How Amyas Came Home the Third Time

“It fell about the Martinmas,
   When nights were lang and mirk,
That wife’s twa sons cam hame again,
   And their hats were o’ the birk.

“It did na graw by bush or brae,
   Nor yet in ony shough;
But by the gates o’ paradise
   That birk grew fair eneugh.”
   —The Wife of Usher’s Well.

It is the evening of the 15th of February, 1587, and Mrs. Leigh (for we must return now to old scenes and old faces) is pacing slowly up and down the terrace-walk at Burrough, looking out over the winding river, and the hazy sand-hills, and the wide western sea, as she has done every evening, be it fair weather or foul, for three weary years. Three years and more are past and gone, and yet no news of Frank and Amyas, and the gallant ship and all the gallant souls therein; and loving eyes in Bideford and Appledore, Clovelly and Ilfracombe, have grown hollow with watching and with weeping for those who have sailed away into the West, as John Oxenham sailed before them, and have vanished like a dream, as he did, into the infinite unknown. Three weary years, and yet no word. Once there was a flush of hope, and good Sir Richard (without Mrs. Leigh’s knowledge, had sent a horseman posting across to Plymouth, when the news arrived that Drake, Frobisher, and Carlisle had returned with their squadron from the Spanish Main. Alas! he brought back great news, glorious news; news of the sacking of Cartagena, San Domingo, Saint Augustine; of the relief of Raleigh’s Virginian Colony: but no news of the Rose, and of those who had sailed in her. And Mrs. Leigh bowed her head, and worshipped, and said, “The Lord gave, and the Lord hath taken away; blessed be the name of the Lord!”

Her hair was now grown gray; her cheeks were wan; her step was feeble. She seldom went from home, save to the church, and to the neighboring cottages. She never mentioned her sons’ names; never allowed a word to pass her lips, which might betoken that she thought of them; but every day, when the tide was high, and red flag on the sandhills showed that there was water over the bar, she paced the terrace- walk, and devoured with greedy eyes the sea beyond in search of the sail which never came. The stately ships went in and out as of yore; and white sails hung off the bar for many an hour, day after day, month after month, year after year: but an instinct within told her that none of them were the sails she sought. She knew that ship, every line of her, the cut of every cloth; she could have picked it out miles away, among a whole fleet, but it never came, and Mrs. Leigh bowed her head and worshipped, and went to and fro among the poor, who looked on her as an awful being, and one whom God had brought very near to Himself, in that mysterious heaven of sorrow which they too knew full well. And lone women and bed-ridden men looked in her steadfast eyes, and loved them, and drank in strength from them; for they knew (though she never spoke of her own grief) that she had gone down into the fiercest depths of the fiery furnace, and was walking there unhurt by the side of One whose form was as of the Son of God. And all the while she was blaming herself for her “earthly” longings, and confessing nightly to Heaven that weakness which she could not shake off, which drew her feet at each high tide to the terrace-walk beneath the row of wind-clipt trees.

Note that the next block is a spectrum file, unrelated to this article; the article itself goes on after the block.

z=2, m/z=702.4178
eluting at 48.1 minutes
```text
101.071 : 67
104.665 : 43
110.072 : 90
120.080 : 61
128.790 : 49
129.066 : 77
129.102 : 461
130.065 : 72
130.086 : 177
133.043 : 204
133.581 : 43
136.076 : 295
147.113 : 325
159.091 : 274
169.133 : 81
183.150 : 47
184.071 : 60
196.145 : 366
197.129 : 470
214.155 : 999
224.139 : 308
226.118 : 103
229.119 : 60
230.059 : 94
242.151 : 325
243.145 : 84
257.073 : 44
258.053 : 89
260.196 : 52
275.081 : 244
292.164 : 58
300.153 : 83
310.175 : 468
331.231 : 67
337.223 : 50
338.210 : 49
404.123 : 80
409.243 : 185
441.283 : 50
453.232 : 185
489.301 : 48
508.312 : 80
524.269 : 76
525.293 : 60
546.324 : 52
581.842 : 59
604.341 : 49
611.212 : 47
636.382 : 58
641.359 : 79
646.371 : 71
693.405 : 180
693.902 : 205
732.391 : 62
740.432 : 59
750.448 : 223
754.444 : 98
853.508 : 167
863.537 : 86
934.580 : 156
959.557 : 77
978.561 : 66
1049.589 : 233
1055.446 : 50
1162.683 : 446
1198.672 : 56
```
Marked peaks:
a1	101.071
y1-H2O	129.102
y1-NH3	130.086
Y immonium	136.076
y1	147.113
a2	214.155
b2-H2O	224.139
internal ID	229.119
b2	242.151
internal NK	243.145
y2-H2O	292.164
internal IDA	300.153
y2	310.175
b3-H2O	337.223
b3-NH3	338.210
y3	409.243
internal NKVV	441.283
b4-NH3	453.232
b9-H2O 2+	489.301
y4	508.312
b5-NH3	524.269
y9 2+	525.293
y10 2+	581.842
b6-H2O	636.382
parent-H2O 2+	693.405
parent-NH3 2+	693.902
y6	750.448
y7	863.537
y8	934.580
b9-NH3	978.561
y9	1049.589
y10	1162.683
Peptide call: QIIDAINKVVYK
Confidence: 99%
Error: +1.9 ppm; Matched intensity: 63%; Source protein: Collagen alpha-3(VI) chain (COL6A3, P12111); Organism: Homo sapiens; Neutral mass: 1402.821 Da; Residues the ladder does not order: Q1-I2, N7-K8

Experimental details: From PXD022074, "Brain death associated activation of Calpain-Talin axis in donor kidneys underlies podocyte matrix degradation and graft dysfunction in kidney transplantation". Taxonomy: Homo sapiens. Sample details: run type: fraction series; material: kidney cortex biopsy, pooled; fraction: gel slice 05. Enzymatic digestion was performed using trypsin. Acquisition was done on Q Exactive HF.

But this evening Northam is in a stir. The pebble ridge is thundering far below, as it thundered years ago: but Northam is noisy enough without the rolling of the surge. The tower is rocking with the pealing bells: the people are all in the streets shouting and singing round bonfires. They are burning the pope in effigy, drinking to the queen’s health, and “So perish all her enemies!” The hills are red with bonfires in every village; and far away, the bells of Bideford are answering the bells of Northam, as they answered them seven years ago, when Amyas returned from sailing round the world. For this day has come the news that Mary Queen of Scots is beheaded in Fotheringay; and all England, like a dreamer who shakes off some hideous nightmare, has leapt up in one tremendous shout of jubilation, as the terror and the danger of seventeen anxious years is lifted from its heart for ever.

Yes, she is gone, to answer at a higher tribunal than that of the Estates of England, for all the noble English blood which has been poured out for her; for all the noble English hearts whom she has tempted

  By PanEris using Melati.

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